Ever wondered what it's like to be an Editor? We caught up with Liz Darke, Editor of Journey magazine for Princess Cruises at the Hearst Content Agency who talks us through a diverse career, some exciting plans in the pipeline and advice for anyone that is looking to work in content creation...
What do you do within the agency?
As an editor, I get my hands dirty with lots of different projects within the agency. I develop content concepts and executions for new briefs, help define strategy and audience for pitches, commission writers and edit our content output to best fit our client's needs. At the moment, I'm mostly spending my time editing the print magazine and microsite that we produce for Princess Cruises. With that, everything revolves around travel, so though it's an ever-changing industry right now, it's a pretty covetable subject matter. The more time spent looking at Caribbean beaches, the merrier, I say.
Tell us how you got to where you are now…
I started out in consumer publishing, writing and curating digital content that covered lots of life's best bits – food, drink, travel, events, One Direction… As job opportunities in that area began to diminish, I stepped into the world of content marketing, which was then flourishing, becoming more innovative and looking to up its game in terms of quality and integrity. Cue several years working at some of the capital's content agency giants, where storyboarding burpee workout videos for Fitness First, writing poster ads for Schwartz and scripting a video of animated yoghurts for Arla was all in a day's work. If there's one thing I can say about my job now, it sure is diverse.
What does a typical day look like?
Currently, I'm knee-deep in putting together our latest issue of Journey magazine for Princess Cruises, which means my day is filled with commissioning and editing copy, co-ordinating subs, liaising with the art team, signing off layouts to send to the client and then crossing all my fingers that they like everything. No day would be typical without a curveball brief thrown in on top, though. Ideas for a new washing detergent social campaign, anyone??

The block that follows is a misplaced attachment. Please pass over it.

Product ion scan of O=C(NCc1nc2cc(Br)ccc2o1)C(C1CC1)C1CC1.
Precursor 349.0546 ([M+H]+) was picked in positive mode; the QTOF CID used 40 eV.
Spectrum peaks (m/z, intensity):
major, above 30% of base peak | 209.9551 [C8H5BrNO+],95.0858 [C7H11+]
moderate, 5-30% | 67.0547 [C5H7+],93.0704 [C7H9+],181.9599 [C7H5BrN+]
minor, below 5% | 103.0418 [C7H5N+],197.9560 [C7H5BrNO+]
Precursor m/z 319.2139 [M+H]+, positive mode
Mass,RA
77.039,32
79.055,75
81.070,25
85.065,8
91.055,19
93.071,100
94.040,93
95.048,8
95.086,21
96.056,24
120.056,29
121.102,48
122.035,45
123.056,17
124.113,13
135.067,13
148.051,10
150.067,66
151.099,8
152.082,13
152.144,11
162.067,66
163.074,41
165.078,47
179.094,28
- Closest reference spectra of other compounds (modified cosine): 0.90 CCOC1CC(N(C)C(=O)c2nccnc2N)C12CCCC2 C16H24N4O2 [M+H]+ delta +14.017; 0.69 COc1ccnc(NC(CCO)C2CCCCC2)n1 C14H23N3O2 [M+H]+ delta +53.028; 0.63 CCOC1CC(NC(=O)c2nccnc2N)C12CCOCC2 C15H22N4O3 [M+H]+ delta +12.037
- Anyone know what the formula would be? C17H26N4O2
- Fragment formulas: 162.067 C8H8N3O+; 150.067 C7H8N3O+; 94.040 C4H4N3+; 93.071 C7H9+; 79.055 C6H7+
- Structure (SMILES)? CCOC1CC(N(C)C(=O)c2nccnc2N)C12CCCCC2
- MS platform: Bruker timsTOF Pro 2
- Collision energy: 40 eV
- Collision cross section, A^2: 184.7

What is the most challenging part of your role?
Although I've been doing it for years now, I still find flitting between projects and brands, with their different objectives, audiences and stylistic requirements, hard at times. But hey, it keeps me on my toes.?
What is the most rewarding part?
It’s rewarding when you finish the day having made your client happy, but it's most satisfying when a piece of work really resonates with people. It's all well and good fulfilling a brief, but the end product has to be something that evokes a reaction. With all this lovely travel content that I'm currently working on, I want people to see it and be inspired to explore our beautiful world again – when it's safe to do so, of course.
What’s next for you and your team? I imagine there are some exciting plans in the pipeline…?
Next up is to grow the Journey microsite, adding to its already varied base of travel features and enlisting the help of our audience and insights team, as well as some very SEO-savvy people. There are some exciting projects for P&G scheduled, plus I hear there's a new pitch on the horizon... Sorry, if I told you any more about that, I'd have to kill you.
What advice would you give someone trying to get into this industry?
Hone your skills (my first and last love will always be writing) but be prepared to be flexible. These days, it pays to be able to multitask as most jobs require a broad set of skills. Lastly, get in touch! I got all of my jobs except for my current one by either contacting an HR department directly, emailing people I'd seen on LinkedIn or tweeting companies to ask for work experience. You may cringe when doing it, but who knows what response you might get?
Finally, when you’re not at work, what would we find you doing??
Eating pasta, swigging rosé with friends, quite literally Netflix and chilling.